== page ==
Berkeley -- A University of California, Berkeley, scientist is challenging one of the central tenets of cancer research, that cancer results from a chance series of genetic mutations that drive a cell into wild, uncontrolled growth.
Molecular biologist Peter Duesberg, better known for his claim that the human immunodeficiency virus is not the cause of AIDS, contends that mutation is not the cause of cancer. Rather, he says, cancer results from disruption of the normal number of chromosomes in a cell, primarily duplication of one or more chromosomes.
Called aneuploidy, this type of chromosomal abnormality is found in nearly every solid cancer studied to date, but has always been considered a side effect of cancer, not the cause itself.
In a peer-reviewed article in the March 28 issue of the journal Proceedings of the National Academy of Sciences, Duesberg and his colleagues at UC Berkeley argue instead that aneuploidy is the primary cause of cancer and explains many aspects of cancer that the genetic mutation theory cannot.
For some 25 years, Duesberg has pointed out problems with the genetic mutation theory of cancer. Now that the theory has become almost dogma, he is ratcheting up his criticism and receiving support from numerous other scientists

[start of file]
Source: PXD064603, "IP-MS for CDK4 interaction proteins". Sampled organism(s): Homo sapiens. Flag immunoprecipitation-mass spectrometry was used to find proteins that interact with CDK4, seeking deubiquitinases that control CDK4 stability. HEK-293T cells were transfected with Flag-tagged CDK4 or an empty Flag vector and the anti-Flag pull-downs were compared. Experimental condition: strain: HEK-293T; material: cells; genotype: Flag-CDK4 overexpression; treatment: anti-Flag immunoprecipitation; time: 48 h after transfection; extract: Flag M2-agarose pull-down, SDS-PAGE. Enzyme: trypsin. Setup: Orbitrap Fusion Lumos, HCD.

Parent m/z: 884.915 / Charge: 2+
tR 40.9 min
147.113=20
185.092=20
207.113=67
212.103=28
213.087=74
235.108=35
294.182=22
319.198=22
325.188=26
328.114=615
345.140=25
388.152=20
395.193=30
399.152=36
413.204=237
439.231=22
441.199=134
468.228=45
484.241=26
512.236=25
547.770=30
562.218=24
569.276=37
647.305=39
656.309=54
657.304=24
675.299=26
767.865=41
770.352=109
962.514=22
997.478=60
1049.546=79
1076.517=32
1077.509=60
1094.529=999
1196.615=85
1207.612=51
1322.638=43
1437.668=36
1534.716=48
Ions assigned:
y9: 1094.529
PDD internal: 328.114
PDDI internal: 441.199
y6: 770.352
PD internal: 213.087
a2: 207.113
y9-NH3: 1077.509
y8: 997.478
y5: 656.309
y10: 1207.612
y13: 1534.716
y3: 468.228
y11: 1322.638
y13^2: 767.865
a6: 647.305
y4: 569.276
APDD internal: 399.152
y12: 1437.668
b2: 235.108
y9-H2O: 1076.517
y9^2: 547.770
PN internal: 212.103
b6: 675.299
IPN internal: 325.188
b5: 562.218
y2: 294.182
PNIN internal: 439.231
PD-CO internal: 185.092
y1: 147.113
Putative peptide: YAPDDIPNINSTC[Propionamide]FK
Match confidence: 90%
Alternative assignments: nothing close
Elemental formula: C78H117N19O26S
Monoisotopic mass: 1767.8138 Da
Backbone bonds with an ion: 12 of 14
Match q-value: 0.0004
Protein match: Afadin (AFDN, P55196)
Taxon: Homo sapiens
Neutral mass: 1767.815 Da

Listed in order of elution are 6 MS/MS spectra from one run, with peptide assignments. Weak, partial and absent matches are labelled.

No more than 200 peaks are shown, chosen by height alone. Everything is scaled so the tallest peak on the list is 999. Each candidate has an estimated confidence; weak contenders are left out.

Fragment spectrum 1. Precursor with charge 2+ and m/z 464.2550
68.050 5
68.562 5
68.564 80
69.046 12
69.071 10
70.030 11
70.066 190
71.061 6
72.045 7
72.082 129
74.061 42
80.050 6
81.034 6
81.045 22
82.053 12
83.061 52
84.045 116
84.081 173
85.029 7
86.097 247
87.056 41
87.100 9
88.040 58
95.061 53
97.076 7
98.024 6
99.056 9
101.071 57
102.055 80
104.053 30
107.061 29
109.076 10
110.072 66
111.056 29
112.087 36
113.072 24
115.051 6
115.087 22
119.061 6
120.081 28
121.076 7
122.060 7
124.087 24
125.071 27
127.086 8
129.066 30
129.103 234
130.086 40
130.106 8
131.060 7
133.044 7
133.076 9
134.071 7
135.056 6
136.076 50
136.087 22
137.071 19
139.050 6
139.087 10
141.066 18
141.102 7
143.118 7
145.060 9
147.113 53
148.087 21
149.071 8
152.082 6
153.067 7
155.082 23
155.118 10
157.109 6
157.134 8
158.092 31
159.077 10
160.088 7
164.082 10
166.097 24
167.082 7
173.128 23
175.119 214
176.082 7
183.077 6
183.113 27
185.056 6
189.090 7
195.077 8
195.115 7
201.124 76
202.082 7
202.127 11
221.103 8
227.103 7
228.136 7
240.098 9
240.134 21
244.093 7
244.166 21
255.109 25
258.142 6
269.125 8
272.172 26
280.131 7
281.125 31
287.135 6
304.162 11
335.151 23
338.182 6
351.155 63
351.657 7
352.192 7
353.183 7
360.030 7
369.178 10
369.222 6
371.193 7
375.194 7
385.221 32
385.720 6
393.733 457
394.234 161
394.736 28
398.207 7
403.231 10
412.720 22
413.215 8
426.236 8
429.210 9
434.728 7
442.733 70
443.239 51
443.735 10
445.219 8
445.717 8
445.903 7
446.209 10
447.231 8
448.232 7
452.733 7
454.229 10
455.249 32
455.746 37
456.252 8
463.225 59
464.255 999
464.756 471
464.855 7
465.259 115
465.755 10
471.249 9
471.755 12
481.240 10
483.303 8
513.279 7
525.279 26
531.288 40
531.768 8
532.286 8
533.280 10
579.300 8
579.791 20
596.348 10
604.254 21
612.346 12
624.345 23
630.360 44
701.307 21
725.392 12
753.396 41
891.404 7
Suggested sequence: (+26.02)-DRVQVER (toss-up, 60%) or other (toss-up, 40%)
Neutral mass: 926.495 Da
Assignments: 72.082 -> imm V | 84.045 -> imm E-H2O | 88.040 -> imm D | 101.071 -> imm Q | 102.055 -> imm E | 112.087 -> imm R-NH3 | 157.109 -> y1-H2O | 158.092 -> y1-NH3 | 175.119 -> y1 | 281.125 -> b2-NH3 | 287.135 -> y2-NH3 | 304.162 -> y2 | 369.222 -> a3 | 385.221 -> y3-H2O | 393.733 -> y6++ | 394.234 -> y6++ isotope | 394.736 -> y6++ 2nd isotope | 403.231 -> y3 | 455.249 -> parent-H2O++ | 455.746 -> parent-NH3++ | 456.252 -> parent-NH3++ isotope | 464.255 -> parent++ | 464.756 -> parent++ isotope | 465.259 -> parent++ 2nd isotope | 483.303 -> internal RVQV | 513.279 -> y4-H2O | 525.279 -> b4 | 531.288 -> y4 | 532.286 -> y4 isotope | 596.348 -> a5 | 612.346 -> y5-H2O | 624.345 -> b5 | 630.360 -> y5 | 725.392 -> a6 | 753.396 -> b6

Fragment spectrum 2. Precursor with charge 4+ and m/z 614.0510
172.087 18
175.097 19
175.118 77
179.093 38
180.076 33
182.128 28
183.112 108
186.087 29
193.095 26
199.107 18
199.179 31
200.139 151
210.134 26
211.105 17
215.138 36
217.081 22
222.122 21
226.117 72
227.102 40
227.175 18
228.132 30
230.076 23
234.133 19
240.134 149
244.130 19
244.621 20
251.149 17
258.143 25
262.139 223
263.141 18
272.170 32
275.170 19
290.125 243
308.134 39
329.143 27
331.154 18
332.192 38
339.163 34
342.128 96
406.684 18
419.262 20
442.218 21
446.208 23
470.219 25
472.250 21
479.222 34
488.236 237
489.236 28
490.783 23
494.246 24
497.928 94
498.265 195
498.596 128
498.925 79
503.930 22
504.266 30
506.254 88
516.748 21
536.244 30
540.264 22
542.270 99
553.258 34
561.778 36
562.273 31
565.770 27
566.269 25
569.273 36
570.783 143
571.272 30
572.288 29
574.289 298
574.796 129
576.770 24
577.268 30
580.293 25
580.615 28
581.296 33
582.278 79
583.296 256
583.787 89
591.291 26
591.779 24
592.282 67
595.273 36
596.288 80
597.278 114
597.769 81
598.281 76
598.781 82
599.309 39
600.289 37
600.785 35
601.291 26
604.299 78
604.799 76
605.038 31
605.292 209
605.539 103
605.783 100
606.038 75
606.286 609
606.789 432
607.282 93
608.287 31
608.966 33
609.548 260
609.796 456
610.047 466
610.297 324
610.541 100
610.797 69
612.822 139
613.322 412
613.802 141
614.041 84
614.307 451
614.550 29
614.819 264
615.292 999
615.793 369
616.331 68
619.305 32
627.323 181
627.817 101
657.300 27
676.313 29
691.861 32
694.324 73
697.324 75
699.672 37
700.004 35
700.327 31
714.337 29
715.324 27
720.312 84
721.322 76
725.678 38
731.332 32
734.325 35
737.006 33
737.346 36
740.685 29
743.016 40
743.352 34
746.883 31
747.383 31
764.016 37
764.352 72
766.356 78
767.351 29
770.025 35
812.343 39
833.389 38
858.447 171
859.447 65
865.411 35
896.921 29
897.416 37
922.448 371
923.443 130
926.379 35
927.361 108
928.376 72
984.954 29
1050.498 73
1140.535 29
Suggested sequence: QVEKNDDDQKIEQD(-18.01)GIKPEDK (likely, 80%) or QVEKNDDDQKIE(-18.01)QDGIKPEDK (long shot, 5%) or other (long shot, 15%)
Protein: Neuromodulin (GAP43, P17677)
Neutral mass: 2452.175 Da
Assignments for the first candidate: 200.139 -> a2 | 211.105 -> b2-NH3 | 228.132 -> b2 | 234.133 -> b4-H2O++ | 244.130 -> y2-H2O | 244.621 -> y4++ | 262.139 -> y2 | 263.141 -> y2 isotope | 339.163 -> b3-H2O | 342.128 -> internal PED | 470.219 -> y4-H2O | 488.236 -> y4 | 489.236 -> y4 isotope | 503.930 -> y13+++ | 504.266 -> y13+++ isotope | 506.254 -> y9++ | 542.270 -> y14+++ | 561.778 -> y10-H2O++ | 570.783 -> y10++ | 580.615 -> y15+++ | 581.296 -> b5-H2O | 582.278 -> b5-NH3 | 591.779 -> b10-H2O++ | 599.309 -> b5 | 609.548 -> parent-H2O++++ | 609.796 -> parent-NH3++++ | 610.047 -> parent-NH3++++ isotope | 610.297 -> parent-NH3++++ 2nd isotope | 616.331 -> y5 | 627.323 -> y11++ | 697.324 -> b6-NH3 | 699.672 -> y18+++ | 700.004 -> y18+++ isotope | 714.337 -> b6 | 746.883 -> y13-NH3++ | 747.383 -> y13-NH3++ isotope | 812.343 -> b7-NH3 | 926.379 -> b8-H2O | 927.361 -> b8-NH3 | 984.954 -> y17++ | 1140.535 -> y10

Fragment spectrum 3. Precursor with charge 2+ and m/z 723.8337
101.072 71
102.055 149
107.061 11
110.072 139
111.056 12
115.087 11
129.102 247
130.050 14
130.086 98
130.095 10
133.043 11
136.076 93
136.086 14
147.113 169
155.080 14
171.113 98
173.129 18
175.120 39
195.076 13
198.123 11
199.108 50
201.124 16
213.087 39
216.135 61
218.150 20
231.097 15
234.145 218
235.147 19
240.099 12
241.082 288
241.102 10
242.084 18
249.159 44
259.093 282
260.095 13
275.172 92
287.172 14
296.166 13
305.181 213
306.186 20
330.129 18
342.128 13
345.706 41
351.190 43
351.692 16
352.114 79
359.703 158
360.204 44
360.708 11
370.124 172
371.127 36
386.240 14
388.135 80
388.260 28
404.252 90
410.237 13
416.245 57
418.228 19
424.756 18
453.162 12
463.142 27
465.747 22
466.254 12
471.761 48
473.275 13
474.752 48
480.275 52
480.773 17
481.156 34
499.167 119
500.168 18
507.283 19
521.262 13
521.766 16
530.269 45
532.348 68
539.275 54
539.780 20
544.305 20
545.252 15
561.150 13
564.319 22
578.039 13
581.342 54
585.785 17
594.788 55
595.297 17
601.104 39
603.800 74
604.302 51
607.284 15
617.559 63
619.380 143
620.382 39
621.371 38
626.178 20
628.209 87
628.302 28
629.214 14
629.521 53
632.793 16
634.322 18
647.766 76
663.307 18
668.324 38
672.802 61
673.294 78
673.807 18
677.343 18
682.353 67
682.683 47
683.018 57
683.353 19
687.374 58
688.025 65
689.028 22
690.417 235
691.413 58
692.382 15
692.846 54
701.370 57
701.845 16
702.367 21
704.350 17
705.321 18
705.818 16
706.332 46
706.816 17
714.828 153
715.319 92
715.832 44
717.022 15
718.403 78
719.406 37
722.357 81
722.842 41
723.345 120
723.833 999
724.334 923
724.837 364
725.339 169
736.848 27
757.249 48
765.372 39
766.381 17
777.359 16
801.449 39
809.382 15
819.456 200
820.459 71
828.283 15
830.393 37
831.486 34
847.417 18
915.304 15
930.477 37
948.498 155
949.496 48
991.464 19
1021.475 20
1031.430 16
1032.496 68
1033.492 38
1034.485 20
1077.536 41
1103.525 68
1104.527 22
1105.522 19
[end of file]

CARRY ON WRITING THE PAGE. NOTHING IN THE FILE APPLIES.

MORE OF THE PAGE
"Peter won't let the field stand still, which is extremely important," said Avery A. Sandberg, chief editor of the journal Cancer Genetics and Cytogenetics. "Once scientists think of one theory as being the de facto theory, we're in great trouble."
If Duesberg is right, it would overthrow a theory that has dominated thinking for the past 15 years, guiding research and dictating how doctors detect and prevent cancer. One field that would feel the impact is cancer screening.
"Rather than looking for mutations in biopsied cells, we should look for aneuploidy as a sign of early cancer," said Duesberg, a professor of molecular and cell biology.